Deep Calls To Deep: A Study in Calvinistic Spirituality

“My tears have been my food day and night, while they say to me all the day long, “Where is your God?” These things I remember, as I pour out my soul: how I would go with the throng and lead them in procession to the house of God with glad shouts and songs of praise, a multitude keeping festival. My soul is cast down within me; Deep calls to deep at the roar of your waterfalls; all your breakers and your waves have gone over me. Hope in God; for I shall again praise him, my salvation and my God.” (Sections of Psalm 42 ESV)

I’ve been, predominately, an Arminist in my spirituality. (Arminius was a theologian who focused on the free will of man in creating their spirituality) Recently, God has been doing some things in my life and in the lives of many who I am close to, that relate more to Calvinism. (John Calvin was a theologian who taught that God’s will controls the circumstances in our lives and our personal will matters little) (1) It is my opinion that the two positions are neither diametrically opposed, as church history has tended to make them, nor are they necessarily mutually exclusive, also as the church has tended to make them. Be all of that as it may, I’m progressively embracing more Calvinistic spirituality. (2) What I mean by Calvinistic spirituality is “God orchestrating circumstances in our lives to bring us into a position where we will do His will.” He is a really Big and Smart. He knows the hearts of people and how they will respond in a given set of circumstances. This is what I will define as Calvinistic spirituality. Let’s come back to this in a minute.

In Psalm 42 (sections of which are quoted above), the Psalmist is very depressed. He is “pouring out his soul”, and is “downcast” and crying. We are not told of the circumstances surrounding this depression; but, a solution is offered. The Hebrew word for “deep”, in the Psalm, generally refers to the deepest part of a body of water. (Hence, the references to water in the rest of that verse.) It can also mean the “deep part.” So, how is it that deep calls to deep? It is evident in the Psalm that the “deepest part” of man is calling out to the “deepest part” of God. When the heart of man touches the heart of God, things get shaken up in both the physical and the spiritual realm. It is my opinion that God desires this and, using my new found Calvinistic spirituality, orchestrates circumstances, occasionally, in our lives where the deep of us calls to the deep of Him. Today, I found a biblical example.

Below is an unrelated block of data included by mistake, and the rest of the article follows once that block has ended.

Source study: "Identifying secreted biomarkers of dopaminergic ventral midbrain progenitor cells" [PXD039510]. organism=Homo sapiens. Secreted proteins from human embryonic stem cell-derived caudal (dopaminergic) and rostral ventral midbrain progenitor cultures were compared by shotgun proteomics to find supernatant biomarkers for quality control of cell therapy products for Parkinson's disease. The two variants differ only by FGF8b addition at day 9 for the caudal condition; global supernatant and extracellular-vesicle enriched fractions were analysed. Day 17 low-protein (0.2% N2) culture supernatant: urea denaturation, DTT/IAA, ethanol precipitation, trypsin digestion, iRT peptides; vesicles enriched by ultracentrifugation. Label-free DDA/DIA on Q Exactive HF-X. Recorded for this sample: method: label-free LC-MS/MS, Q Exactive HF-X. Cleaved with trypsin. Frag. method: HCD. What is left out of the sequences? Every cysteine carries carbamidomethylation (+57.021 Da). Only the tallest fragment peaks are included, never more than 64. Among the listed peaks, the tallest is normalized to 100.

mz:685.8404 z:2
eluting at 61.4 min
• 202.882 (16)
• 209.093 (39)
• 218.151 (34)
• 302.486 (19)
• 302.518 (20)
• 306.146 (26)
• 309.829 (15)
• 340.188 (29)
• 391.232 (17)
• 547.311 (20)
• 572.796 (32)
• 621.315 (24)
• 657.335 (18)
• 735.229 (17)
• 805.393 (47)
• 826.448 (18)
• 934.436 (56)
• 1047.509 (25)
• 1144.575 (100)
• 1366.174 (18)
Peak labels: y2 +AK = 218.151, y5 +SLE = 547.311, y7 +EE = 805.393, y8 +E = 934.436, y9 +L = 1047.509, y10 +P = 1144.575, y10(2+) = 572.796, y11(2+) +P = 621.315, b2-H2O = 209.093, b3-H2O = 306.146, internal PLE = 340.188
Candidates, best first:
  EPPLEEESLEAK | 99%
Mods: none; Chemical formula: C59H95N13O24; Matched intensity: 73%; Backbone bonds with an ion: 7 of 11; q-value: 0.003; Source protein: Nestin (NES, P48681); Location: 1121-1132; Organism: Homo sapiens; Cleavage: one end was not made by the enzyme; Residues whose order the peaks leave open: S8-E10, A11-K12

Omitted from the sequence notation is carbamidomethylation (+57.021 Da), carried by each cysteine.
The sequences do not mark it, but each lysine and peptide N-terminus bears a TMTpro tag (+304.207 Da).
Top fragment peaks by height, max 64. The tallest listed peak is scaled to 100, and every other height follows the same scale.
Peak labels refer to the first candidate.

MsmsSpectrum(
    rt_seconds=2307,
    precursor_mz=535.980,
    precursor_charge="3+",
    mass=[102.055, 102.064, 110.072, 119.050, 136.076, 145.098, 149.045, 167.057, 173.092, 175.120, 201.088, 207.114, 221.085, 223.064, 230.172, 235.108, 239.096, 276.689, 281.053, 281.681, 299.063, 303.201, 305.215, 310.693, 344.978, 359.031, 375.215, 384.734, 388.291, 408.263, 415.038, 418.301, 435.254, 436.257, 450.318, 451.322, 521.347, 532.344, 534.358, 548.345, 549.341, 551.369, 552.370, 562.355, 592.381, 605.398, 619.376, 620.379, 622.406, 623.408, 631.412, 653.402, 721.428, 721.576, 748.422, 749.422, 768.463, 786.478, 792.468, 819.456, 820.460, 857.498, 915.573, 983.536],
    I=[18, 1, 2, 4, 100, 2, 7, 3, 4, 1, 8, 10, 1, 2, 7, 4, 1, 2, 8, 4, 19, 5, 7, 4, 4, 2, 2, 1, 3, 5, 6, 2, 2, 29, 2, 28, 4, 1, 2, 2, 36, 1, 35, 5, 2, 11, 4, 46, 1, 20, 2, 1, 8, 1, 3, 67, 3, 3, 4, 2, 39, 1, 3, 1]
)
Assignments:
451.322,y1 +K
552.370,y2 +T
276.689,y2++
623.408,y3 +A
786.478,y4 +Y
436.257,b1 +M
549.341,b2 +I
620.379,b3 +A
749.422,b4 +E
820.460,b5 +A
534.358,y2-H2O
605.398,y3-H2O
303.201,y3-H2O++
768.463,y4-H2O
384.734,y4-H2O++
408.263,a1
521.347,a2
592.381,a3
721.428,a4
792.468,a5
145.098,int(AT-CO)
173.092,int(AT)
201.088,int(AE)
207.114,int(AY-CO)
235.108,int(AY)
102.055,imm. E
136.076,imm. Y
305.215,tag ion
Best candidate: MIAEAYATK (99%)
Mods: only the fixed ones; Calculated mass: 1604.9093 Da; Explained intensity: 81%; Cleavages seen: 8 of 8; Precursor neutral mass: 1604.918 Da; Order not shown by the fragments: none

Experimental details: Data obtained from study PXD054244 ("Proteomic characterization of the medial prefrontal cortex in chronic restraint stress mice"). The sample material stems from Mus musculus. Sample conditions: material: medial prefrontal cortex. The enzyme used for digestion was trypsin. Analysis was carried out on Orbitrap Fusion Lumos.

In the opening chapters of I Samuel, we read of a woman named Hannah. She is married to a man who has two wives. One of them, Penniah, has children and Hannah, the other wife is barren. Two times the text tells the source of her barrenness. It states, “the Lord closed her womb.” (I Samuel 1: 5&6) As a result of the Lord’s action, she is provoked by her rival, the other wife. In ancient times, a barren woman was considered cursed. She would’ve been seen as a social outcast. This, of course, greatly distressed her. She gets depressed and she is stirred in her deepest parts. At the yearly sacrifice, her deepest parts can no longer take it. She arises from the festive meal and the deepest part of woman calls to the deepest part of God. She pours out her soul to God and, in doing so, is accused of drinking by the High Priest. She informs him that she is not drunk but she is praying out of the depths of her soul. He, in turn, speaks blessing over her. She arises from the prayer with a sense of release about the matter and returns to the festive meal contented and eats. Shortly thereafter, she gets pregnant and has a son. That son is Samuel. In Hebrew, the name means “heard of God.” She names him a name that describes what takes place when the deep of humans call to the deep of God. He hears and He acts. It is my supposition, that God set all of this up. He is the One that closed her womb. He is the One that put her in a position of adversity from her rival. He is the One that caste her in the social light as being “cursed.” What could be His motive, a Samuel.

Samuel was not birthed by chance. He was prayed into existence when God ordained circumstances in the life of Hannah, knowing how she would respond, where the deepest parts of her would call out to the deepest part of God and give occasion for God to act and birth a Samuel. The prophet and priest. God ordained all of this. Thus, Hannah happened to be on the receiving end of Calvinistic spirituality.

What can we learn from all of this? The next time we find ourselves in an emotional pickle, it may very well be that God has ordained these circumstances. Why, to birth something great our of the deepest part of me calling out to the deepest part of Him.

Endnotes

1. It is not my intention to delve deeply into the doctrines of either camp here. My superficial parenthetical note does neither Arminius nor Calvin justice. Anyone wishing further information is encouraged to Google either name, and a wealth of information will follow. Wikipedia has good stuff on both.

2. By spirituality I mean the way that I live out my theology. Thus Calvinistic spirituality looks for the hand of God in adverse circumstances.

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